I love to watch flocks of geese flying over my house in their familiar “V” formation. Graceful. Perfectly spaced. And honking. Within this post, I’ll share what some believe about why geese fly the way they do. And then, and more importantly, what we can learn from them. Enjoy the quick read!
- As each bird flaps its wings, it creates uplift for the bird immediately following. By flying in “V” formation, the flock adds at least 70% greater flying range than if each bird flew on its own.
Successful teams share a common direction and sense of community, and can get where they are going more quickly and easily, because they are traveling on the thrust of one another.
- When a goose falls out of formation, it suddenly feels the drag and resistance of trying to go it alone—and quickly gets back into formation to take advantage of the lifting power of the bird in front.
There is no “I” in team. Successful teams stay together and learn to work well together by building on the strengths of each person on the team. There is great advantage to this—for everyone involved.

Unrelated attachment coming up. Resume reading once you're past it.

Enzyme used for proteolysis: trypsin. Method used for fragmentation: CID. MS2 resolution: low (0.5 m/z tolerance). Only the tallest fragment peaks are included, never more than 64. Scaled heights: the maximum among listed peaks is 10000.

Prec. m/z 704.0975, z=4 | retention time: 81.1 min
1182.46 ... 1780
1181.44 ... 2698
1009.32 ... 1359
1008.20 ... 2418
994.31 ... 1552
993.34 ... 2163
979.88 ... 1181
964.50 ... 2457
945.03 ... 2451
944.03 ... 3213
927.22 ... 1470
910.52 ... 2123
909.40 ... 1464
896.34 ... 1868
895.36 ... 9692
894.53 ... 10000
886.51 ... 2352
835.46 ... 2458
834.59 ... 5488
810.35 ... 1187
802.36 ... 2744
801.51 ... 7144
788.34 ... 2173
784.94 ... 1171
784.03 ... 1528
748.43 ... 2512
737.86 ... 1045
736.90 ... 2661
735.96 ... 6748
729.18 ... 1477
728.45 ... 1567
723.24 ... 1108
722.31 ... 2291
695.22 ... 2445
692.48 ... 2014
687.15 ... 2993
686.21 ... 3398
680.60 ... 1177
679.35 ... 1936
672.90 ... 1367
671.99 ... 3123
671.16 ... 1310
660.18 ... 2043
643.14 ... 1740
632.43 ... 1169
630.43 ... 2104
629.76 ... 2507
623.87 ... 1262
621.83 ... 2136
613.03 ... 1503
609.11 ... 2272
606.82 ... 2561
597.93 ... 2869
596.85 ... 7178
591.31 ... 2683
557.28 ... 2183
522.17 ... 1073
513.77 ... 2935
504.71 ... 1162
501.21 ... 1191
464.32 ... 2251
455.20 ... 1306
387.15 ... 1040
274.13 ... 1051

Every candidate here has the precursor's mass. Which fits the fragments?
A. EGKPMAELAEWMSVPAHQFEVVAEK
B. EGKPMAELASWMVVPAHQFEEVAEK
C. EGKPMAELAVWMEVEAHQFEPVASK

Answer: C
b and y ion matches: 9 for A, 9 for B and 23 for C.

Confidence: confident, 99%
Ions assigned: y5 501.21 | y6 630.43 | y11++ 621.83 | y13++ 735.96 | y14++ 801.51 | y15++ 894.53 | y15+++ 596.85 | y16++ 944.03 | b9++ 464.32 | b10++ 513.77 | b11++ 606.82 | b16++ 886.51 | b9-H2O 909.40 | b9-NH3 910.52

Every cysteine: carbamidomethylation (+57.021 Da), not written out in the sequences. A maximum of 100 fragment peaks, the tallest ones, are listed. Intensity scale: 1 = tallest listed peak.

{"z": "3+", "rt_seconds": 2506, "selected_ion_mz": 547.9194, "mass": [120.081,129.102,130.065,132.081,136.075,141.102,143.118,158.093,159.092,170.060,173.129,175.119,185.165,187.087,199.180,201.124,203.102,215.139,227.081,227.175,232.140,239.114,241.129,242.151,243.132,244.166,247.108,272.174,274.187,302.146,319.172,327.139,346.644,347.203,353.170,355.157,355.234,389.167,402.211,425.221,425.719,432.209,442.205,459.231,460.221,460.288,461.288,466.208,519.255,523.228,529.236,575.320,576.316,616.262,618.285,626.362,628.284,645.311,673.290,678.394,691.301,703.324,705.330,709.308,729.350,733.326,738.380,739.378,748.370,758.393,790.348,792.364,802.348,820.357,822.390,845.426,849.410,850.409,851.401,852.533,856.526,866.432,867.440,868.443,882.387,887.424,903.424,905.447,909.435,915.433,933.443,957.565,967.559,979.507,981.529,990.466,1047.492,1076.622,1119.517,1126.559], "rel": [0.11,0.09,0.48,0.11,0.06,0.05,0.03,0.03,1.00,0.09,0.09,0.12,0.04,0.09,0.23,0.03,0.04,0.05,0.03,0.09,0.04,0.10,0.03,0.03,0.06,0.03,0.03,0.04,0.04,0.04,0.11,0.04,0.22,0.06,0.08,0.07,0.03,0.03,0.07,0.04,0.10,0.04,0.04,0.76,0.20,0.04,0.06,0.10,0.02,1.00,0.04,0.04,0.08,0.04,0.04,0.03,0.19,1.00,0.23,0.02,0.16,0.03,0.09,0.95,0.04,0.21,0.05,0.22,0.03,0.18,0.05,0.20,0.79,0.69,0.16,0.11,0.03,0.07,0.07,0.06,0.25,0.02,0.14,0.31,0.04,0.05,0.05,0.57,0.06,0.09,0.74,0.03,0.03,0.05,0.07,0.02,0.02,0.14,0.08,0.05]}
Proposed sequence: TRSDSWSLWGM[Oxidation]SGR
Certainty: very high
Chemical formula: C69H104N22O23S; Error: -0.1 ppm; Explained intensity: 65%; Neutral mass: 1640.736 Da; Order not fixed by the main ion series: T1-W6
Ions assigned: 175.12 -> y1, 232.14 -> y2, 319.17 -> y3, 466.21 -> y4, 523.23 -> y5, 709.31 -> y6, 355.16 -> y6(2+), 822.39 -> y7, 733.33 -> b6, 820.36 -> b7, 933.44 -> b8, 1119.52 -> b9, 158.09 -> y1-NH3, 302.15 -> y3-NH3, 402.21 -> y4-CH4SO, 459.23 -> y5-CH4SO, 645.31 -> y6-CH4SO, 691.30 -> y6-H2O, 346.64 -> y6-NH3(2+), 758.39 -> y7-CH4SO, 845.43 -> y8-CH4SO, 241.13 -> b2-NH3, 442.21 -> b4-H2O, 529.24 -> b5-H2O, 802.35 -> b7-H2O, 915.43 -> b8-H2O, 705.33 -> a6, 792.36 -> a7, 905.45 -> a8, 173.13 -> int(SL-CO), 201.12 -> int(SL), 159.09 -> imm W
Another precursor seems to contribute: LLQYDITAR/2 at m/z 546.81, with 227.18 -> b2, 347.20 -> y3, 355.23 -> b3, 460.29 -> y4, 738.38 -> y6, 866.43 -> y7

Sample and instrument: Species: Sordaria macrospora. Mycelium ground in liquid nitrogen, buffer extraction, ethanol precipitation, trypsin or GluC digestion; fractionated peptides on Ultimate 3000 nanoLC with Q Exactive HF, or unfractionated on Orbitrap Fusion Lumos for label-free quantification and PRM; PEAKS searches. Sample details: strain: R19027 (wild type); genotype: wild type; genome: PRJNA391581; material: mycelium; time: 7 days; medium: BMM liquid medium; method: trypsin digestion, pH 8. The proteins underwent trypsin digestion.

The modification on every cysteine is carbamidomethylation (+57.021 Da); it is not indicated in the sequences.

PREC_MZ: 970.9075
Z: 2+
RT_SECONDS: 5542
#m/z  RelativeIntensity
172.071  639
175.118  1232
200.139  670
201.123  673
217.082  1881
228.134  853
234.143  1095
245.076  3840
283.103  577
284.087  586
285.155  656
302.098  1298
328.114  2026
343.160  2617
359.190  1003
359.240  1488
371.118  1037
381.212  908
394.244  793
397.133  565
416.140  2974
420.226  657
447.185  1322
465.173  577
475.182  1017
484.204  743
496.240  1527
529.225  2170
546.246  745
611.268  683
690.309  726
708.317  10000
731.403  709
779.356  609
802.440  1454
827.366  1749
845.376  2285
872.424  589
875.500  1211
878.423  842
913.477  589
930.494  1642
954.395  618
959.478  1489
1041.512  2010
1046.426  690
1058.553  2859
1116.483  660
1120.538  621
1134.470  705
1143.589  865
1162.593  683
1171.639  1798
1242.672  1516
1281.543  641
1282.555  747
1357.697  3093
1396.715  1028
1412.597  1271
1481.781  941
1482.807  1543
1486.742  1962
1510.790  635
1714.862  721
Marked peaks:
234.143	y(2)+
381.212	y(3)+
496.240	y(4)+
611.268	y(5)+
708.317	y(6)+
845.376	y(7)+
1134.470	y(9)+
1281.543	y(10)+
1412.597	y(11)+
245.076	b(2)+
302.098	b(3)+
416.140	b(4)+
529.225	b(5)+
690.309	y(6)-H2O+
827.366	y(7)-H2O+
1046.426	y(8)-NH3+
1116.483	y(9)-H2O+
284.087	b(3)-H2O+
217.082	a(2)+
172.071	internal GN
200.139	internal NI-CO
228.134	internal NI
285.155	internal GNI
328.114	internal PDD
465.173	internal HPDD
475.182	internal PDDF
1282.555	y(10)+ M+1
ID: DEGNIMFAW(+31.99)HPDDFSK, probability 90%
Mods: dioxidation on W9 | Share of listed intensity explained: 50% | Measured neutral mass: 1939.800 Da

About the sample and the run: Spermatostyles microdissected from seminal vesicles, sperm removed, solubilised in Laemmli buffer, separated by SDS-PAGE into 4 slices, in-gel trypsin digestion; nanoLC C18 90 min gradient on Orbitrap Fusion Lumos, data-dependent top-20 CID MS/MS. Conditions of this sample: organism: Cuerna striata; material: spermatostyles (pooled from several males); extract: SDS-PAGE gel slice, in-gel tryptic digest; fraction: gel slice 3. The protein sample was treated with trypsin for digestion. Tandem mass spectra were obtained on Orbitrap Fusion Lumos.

- When the lead goose gets tired, it rotates back in the wing and another goose moves in to fly point.
Successful teams share the work. Each person knows the others’ jobs and can jump in at any time, as needed. Each can lead and each can follow. The team works together and gets the job done—every time, without fail.
- Geese honk from behind to encourage those up front to keep up their speed.
Successful teams cheer their colleagues on, and celebrate the successes of their teammates.
- Finally, when a goose gets sick or hurt, and falls out of formation, two other geese fall out with that goose and follow it down to give help and protection. They stay with the fallen goose until the crisis has passed, and only then do they launch out with another formation to catch up to their group.
Successful teams stand by one another, offering support, assistance, and help when needed. Teammates know they can count on one another. There is a give and take in the relationship, a respect for one another, and a knowing that we all, at one time or other, “need.”
A perfect metaphor for building a team, isn’t it! I would love your thoughts on this one!
Stay tuned. My next few posts will be about building a successful early childhood team. It is, perhaps, the single, most important work of the leader of an organization.